For example, exploratory biomarker analysis in NSCLC patients testing positive for the KRAS mutation and perhaps the EGFR wild-type suggests that combined treatment with erlotinib and ARQ 197 yields prolonged PFS and improvements in OS for this patient subpopulation.
For oncologists, the true power of biomarker screening is in determining better first-line therapy options for patients (i.e., bypassing standard chemotherapy) and moving straight to a targeted therapy. In addition, the role of biomarkers has strategic implications for pharmaceutical / biotechnology manufacturers and diagnostic testing companies, considering:
• What opportunities exist in bundling specific biomarker screening with selected drugs by tumor type?
• What types of strategic alliances could mutually benefit diagnostic companies and pharmaceutical / biotechnology manufacturers?
• How does biomarker testing present an opportunity in diversifying business lines (i.e., should Big Pharma increase activities to acquire diagnostic firms)?
Time and experience with more biomarker-driven clinical trials and clinical evidence showing improved patient outcomes in PFS and OS will be required to answer these questions.
According to ASCO.org, Daniel D. Von Hoff, M.D., said during his David A. Karnofsky Memorial Lecture, “The Last Twelve Weeks,” that the key is to look deep into the tumor genome in search of its Achilles’ heel, a mutation that defines a tumor’s vulnerability. “Rather than reach for the next agent to come along,” Dr. Von Hoff said, select one that is thought to have selectivity for the target based on the basis of either preclinical studies or activity in other cancers containing the same vulnerability. The result is an initial Phase I trial with one patient. “I believe that if we can work smarter, Phase I trials can be more therapeutic,” he said.
Dr. Von Hoff’s observations may provide a glimpse into how the pharmaceutical / biotech industry may decide to advance future drug discovery in not only cancer but also other diseases.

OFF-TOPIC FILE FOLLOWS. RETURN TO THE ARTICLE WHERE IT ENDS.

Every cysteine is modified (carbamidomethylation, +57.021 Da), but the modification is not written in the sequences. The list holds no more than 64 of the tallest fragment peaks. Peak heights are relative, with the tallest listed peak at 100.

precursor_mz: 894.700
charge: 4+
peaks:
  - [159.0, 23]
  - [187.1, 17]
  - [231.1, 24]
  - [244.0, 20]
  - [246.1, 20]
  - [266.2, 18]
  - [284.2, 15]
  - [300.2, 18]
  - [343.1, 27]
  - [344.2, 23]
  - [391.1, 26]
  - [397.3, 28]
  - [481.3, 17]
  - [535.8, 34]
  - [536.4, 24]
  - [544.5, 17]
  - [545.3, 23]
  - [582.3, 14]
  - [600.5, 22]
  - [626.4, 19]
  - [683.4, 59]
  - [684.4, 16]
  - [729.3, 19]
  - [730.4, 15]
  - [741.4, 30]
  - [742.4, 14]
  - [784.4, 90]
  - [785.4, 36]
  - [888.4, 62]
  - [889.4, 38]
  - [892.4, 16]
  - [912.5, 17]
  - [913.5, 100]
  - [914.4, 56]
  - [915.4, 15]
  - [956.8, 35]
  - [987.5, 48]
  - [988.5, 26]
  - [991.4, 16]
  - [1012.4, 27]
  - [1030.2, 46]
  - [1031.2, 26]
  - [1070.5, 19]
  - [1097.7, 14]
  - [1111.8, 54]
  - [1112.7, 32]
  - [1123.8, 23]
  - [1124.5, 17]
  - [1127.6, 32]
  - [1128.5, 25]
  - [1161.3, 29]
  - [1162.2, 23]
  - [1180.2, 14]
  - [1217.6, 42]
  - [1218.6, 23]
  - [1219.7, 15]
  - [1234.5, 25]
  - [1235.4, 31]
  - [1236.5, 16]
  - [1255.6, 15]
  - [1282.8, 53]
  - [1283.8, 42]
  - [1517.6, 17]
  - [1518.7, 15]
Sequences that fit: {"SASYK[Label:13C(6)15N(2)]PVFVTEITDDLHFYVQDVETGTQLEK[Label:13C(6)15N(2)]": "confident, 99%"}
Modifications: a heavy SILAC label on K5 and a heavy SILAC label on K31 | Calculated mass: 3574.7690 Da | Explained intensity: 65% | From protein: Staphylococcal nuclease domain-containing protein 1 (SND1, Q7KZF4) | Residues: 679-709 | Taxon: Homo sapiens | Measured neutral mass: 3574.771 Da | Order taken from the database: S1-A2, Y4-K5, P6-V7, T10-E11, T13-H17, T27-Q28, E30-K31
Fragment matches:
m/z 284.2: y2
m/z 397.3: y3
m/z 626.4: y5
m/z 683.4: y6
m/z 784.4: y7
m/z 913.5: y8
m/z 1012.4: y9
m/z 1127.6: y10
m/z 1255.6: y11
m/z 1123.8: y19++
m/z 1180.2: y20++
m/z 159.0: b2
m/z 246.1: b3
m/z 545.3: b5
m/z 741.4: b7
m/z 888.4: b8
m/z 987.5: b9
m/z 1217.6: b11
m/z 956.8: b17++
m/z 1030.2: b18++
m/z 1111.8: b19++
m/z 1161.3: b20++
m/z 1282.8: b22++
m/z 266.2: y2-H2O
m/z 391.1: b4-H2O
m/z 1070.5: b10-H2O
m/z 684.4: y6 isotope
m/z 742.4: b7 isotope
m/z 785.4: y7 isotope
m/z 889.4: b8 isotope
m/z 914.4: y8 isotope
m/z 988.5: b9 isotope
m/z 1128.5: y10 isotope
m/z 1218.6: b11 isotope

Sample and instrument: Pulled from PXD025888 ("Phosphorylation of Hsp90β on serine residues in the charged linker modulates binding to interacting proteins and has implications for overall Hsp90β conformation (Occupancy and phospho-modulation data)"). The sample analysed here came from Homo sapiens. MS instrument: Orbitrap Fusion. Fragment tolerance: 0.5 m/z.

Healthcare reform: Practicing oncologists ask, who is going to protect us?
During the Q&,A portion of the healthcare reform special session, various oncologists representing state medical associations, group medical practices and solo private practitioners voiced concerns to J. James Rohack, M.D. (a session presenter and current president of the American Medical Association), that current healthcare reform does little to address physicians’ further loss of financial control to more powerful stakeholders (i.e., large hospitals and regional healthcare systems).
However, current practice economics and lack of negotiating power may require practicing oncologists to concede further control as reported by ASCO Daily News from the education session: “Clinical Practice: The Challenge of Financial Survival.”
For example, updated data presented from the National Practice Benchmark (NPB), a national survey of oncology practices, revealed that 2007 to 2008 practice revenue did not keep pace with total practice expenses (6% versus 16%).
Furthermore, Jeffrey Ward, M.D., of Puget Sound Cancer Centers and President of the Washington State Medical Oncology Society, discussed strategic moves in his state by oncology practices to merge with hospitals or regional healthcare groups and gain economies of scale and market share. “Basically, market share and market size are what matters,” he said. “You can provide the highest quality of care and make all the right business decisions, but if you are a nine-member group, you do not have enough market share to drive third-party payer contracts to a profitable position.”
These “market issues of practicing medicine” will lead to the increased proliferation of newly emerging oncology practice models ranging from disease-specific, multidisciplinary mega-groups to the implementation of evidenced-based practice guidelines or clinical pathways into practice. The changing market landscape will force oncologists to make these adjustments to economically survive.
If one phrase is required to define this year’s ASCO, it would be “the year of melanoma.” This has global implications for treatment, given the prevalence of this disease in various parts of the globe. Adding to the excitement were the long-awaited results of the humanized monoclonal antibody human Ipilimumab, which has fed stock exchange blogs and sites. It is a sign of the excitement this tumor type might eventually meet its demise.
We also noted with considerable interest the beneficial role of the bevacizumab in metastatic ovarian cancer. Considering therapeutic agents under development to treat relapsed metastatic ovarian cancer and continuing research, it becomes ever more apparent that bevacizumab plays a “reference role” in the management of patients with this tumor. Given that Avastin is increasingly accepted across the world, this might yield yet another confirmation of continued utilization and increase in business for the parent company.